However, while very well written, it still has some problems inherent to the genre.- particularly that of racism. Please note how the author points out the races of the African Americans, Mexicans, and Jewish people. Yet the race of all of the people who have speaking roles isn’t mentioned. This is racism. Even though there aren’t any overt racial slurs, this subtle naming of the race, and connecting the people thus named to their roles as waiter, staff, shepherds, or tailors is a definite form of racism.

So, something to think about as we head out West.

And now, The Bride Comes to Yellow Sky, by Stephen Crane.

 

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Direct download: CT_717_TheBrideComestoYellowSky.mp3
Category:Literature -- posted at: 12:30am MST

Why is Aksionov’s wife so worried that if he goes to the fair, that she’ll never see him again? Leo Tolstoy, today on The Classic Tales Podcast.

 

Welcome to The Classic Tales Podcast. Thank you for listening.

Thank you to all of our financial supporters. We couldn’t do this without you. We really try make your support worth your while. For a five-dollar monthly donation, you get a monthly code for $8 off any audiobook download. Give more, and you get more! It really helps us out, and gives us a revenue stream we can count on in this crazy time. And you help to keep the podcast going strong, so that more folks like you can discover the classics in a curated and easily accessible format. Go to classictalesaudiobooks.com today, and become a financial supporter. Thank you so much.

App users can hear the poem “The World is Too Much With Us”, by William Wordsworth in the special features for today’s episode.

Today’s story, to me, is a great example of the kind of gap that can sometimes occur between the type of Faith that we may read in our holy works, versus what we actually encounter in reality.

In my faith growing up, we had a set of basically steps we would go through when we had wronged someone else (made a mistake, needed to repent), whatever your phrasing called it.

When we had wronged someone, we were supposed to 1) admit or confess the thing that we did to the person. 2) ask for forgiveness. 3) do all that we could to repair the wrong. 4) never do it again. On the other side, as the person wronged, you were always taught to forgive. (How often should we forgive? Jesus said 70 times 7, right?)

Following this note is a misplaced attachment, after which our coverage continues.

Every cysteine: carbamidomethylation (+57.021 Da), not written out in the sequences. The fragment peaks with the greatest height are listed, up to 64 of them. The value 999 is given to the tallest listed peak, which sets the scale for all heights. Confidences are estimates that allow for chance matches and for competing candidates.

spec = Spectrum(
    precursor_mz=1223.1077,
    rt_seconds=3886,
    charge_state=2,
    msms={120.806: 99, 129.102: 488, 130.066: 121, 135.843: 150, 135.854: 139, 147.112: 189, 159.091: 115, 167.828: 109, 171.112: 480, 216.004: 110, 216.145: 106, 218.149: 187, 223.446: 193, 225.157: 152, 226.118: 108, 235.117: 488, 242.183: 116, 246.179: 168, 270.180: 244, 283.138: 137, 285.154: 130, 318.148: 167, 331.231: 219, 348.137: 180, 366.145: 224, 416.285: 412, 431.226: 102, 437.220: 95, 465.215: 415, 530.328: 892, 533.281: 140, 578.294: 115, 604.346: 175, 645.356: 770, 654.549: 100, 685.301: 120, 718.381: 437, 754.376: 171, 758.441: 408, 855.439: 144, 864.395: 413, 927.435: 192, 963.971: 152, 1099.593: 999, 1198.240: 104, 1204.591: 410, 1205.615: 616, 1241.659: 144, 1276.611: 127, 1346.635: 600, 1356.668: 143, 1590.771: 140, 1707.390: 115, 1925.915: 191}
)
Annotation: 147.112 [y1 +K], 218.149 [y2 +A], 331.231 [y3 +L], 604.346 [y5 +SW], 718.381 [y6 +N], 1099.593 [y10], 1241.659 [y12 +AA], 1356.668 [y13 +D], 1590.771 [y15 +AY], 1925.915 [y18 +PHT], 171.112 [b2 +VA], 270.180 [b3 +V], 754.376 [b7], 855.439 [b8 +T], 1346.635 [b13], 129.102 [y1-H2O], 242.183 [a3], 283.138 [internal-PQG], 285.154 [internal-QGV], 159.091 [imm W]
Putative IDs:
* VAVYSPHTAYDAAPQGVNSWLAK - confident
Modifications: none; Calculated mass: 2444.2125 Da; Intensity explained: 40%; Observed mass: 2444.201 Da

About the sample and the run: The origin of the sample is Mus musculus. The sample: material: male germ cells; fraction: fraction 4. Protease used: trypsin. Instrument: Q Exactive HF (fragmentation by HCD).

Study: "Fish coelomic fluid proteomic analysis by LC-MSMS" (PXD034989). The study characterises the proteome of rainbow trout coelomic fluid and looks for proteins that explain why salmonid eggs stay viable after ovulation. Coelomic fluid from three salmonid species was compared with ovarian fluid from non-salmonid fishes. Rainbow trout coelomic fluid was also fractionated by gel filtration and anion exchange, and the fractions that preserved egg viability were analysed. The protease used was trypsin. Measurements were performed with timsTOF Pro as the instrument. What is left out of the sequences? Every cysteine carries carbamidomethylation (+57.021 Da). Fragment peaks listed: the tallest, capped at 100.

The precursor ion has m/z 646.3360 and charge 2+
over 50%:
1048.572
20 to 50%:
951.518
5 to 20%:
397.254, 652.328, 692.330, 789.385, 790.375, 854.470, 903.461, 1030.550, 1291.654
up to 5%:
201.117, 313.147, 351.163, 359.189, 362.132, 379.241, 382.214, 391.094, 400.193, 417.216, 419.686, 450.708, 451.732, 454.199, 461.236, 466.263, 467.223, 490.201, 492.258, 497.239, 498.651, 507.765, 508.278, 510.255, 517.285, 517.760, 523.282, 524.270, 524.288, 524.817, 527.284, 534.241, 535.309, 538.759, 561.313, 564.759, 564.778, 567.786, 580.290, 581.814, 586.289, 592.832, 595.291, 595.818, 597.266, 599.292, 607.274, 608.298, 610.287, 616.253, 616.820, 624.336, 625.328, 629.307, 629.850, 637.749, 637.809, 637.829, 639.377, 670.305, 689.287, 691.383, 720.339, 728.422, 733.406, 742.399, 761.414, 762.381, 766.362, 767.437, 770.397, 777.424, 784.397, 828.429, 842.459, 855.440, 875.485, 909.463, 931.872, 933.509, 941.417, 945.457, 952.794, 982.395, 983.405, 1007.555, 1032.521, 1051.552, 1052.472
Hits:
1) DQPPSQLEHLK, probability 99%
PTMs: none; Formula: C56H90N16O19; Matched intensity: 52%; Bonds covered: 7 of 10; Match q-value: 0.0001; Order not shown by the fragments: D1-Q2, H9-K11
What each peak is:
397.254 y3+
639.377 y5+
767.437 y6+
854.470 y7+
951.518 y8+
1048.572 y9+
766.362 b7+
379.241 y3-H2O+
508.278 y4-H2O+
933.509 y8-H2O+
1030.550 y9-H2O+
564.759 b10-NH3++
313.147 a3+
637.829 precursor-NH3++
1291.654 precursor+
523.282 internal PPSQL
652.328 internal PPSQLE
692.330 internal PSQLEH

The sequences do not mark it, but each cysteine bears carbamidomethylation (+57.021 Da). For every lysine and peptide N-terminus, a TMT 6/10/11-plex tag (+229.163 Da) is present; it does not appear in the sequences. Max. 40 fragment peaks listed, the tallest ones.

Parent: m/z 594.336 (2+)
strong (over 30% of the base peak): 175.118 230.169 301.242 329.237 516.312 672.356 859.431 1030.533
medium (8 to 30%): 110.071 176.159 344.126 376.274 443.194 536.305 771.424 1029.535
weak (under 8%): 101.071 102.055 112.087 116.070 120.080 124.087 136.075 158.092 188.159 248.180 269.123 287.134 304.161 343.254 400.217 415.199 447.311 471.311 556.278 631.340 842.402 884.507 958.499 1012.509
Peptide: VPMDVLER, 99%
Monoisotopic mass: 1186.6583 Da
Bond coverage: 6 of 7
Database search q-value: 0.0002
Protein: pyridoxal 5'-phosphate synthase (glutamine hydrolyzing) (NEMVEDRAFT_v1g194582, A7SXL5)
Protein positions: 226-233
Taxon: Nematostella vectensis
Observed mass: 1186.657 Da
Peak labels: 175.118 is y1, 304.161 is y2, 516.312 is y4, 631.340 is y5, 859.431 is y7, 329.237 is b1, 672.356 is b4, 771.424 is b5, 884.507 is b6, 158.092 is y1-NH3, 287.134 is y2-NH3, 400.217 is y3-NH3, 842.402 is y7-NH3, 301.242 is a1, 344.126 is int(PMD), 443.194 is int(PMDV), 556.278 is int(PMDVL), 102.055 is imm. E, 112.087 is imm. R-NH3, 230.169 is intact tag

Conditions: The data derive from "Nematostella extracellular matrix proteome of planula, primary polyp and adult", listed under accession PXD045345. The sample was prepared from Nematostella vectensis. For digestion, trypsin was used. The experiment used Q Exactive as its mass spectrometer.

Now that sounds like a great system, and it surely makes for a snappy talk or lesson on Sunday, but what happens when it plays out in reality? Some things can’t be repaired like a broken toy, or returned good as new, like item stolen from the convenience store. When we start to deal with other people, we can hurt each other in ways that can’t easily be repaired. Sometimes, even though we may not want to, we may do the same thing again and again.

Tolstoy was a man of faith, and in today’s story, he demonstrates this gap between precept and personal reality, and leads us to a higher conversation of what it means to live as a person of faith.

And now, God Sees the Truth, but Waits, by Leo Tolstoy.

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Direct download: CT_716_God_Sees_the_Truth.mp3
Category:Literature -- posted at: 12:30am MST

Why won’t Tomsky’s 80-year-old grandmother share her incredible secret for gambling? Alexander Pushkin, today on The Classic Tales Podcast.

Welcome to The Classic Tales Podcast. Thank you for listening.

Thank you to all of our financial supporters. We couldn’t do this without you. We really try make your support worth your while. For a five-dollar monthly donation, you get a monthly code for $8 off any audiobook download. Give more, and you get more! It really helps us out, and gives us a revenue stream we can count on in this crazy time. And you help to keep the podcast going strong, so that more folks like you can discover the classics in a curated and easily accessible format. Go to classictalesaudiobooks.com today, and become a financial supporter. Thank you so much.

App users can hear the poem “I Wandered Lonely as a Cloud”, by William Wordsworth in the special features for today’s episode.

Today we return to Russia, and Alexander Pushkin. He was born to a noble family, but by the time he came along, most of the money was gone. He is one of the great Russian luminaries, and today’s story of self-destructive greed is largely reprinted and anthologized. Pyotr Ilyich Tchaikovsky made it into an opera which premiered in St. Petersburg in 1890.

Faro, spelled in the story as f-a-r-o, is a gambling card game in which players bet on the order in which the cards will appear. Pharoah, like the Egyptian Pharoah, is said to have been the name of the king of hearts.

And now, The Queen of Spades, by Alexander Pushkin.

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Direct download: CT_715_TheQueenofSpades.mp3